How a little history helped shape my new novel

I was having a bad case of writers’ block during one of early attempts at writing my second novel when I decided I needed a break. I was particularly having a hard time thinking of where my character was going to spend their fictional vacation at: the made up Valley City Lake or some other unknown destination. The one thing I knew was that I wanted it based on a historically significant site in the Rio Grande Valley but my mind was coming up blank.


            While doing research on the early history of the RGV I found something that piqued my interest. According to Rod Graham in History: Rio Grande Valley: RGV: Spotlight, “In the 1960’s the Valley saw the introduction of maquiladoras, a manufacturing operation in a free trade zone (FTZ), where factories import material and equipment on a duty-free and tariff-free basis for assembly, processing, or manufacturing and then export” those materials to other parts of the world. Graham pointed out that this became attractive to US companies because of the cheap labor and access to raw materials. This had me thinking about my character’s origins. Since the city of McAllen is on the border with its counterpart Reynosa, I wanted to center my new novel on part of my fictional city of Valley City that is on the border. I also wanted my main character to be a factory worker going back and forth everyday working at one of these maquiladoras.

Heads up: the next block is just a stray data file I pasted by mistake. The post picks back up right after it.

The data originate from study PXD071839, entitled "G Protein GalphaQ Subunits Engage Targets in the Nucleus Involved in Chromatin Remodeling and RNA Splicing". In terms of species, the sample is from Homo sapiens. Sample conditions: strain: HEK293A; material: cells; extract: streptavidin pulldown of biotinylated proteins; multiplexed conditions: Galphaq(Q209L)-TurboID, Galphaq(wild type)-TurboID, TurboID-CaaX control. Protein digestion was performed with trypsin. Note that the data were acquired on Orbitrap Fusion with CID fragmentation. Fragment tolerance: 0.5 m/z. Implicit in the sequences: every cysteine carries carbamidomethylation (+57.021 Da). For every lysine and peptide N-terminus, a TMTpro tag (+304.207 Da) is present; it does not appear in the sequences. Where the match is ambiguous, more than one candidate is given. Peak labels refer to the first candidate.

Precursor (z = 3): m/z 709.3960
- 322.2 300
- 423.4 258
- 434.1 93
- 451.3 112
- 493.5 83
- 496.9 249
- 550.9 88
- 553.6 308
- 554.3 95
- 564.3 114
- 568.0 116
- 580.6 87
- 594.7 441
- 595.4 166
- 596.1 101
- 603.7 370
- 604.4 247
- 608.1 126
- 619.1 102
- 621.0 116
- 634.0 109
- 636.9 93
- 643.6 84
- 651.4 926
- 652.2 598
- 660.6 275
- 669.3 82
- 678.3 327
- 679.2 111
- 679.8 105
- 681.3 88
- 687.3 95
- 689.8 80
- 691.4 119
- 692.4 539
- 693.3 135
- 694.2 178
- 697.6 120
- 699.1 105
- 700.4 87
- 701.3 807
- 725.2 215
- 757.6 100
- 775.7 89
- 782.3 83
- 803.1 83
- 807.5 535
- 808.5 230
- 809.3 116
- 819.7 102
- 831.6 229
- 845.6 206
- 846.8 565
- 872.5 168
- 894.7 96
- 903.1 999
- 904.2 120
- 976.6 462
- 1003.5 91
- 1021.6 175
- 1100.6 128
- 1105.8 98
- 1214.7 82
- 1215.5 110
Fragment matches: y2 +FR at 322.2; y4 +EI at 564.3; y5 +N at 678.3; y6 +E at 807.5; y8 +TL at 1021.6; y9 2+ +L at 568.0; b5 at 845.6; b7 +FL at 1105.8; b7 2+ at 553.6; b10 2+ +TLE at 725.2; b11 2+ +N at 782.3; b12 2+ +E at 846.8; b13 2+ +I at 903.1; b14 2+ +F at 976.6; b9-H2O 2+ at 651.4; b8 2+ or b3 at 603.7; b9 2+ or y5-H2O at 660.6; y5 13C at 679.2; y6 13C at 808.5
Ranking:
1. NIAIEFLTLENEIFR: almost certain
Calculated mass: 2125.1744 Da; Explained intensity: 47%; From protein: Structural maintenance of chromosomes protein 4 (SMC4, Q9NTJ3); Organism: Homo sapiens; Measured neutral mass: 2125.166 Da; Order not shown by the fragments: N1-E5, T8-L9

Doing so provides an interesting insight into the culture of workers that live on the border and travel between countries for work and a better life. Because my novel will primarily be a romance novel, I wanted the my main character to be involved with someone from the local government or city council in a same sex relationship. I got this idea from reading an article about President Biden’s White House Social Secretary, Carlos Elizondo who is a valley native. According to the Equality Forum in LGBTQ History Month: Carlos Elizondo, “Elizondo was born in Harlingen, Texas and graduated in 1985 from Pontifical College, a private Roman Catholic college in Ohio. In 2020, he was the first LGBTQ person appointed to President Biden’s staff”. Since my fictional city of Valley City is supposed to encompass the whole of the RGV, it made sense that a large bureaucratic city administration would exist. It is from this that I have decided my main character’s love interest to be inside the local political machine of Valley City. I think the mixture of political intrigue and hidden relationships will boost my novel’s romance angel even further.


            I have realized that sometimes the strangest places I am able to find inspiration and the paths it takes me are often to ones I had not considered before. Given that I know little about the local political structure here in the valley, I will need to do some research. The thought of diving deep into research about my home is something I am excited about and can’t wait to get to. I like to think of writing novels as living and breathing organism that I create and mold as my ideas change. Next time you are thinking about where to draw inspiration from, don’t be afraid to look into your past, sometimes ideas in the dark are the best ones to bring to the light.

Forum, Equality. “LGBTQ History Month: Carlos Elizondo.”, 27 Oct. 2021,

Graham, Rod. “History: Rio Grande Valley: RGV: Spotlight.” RGV, June 2014,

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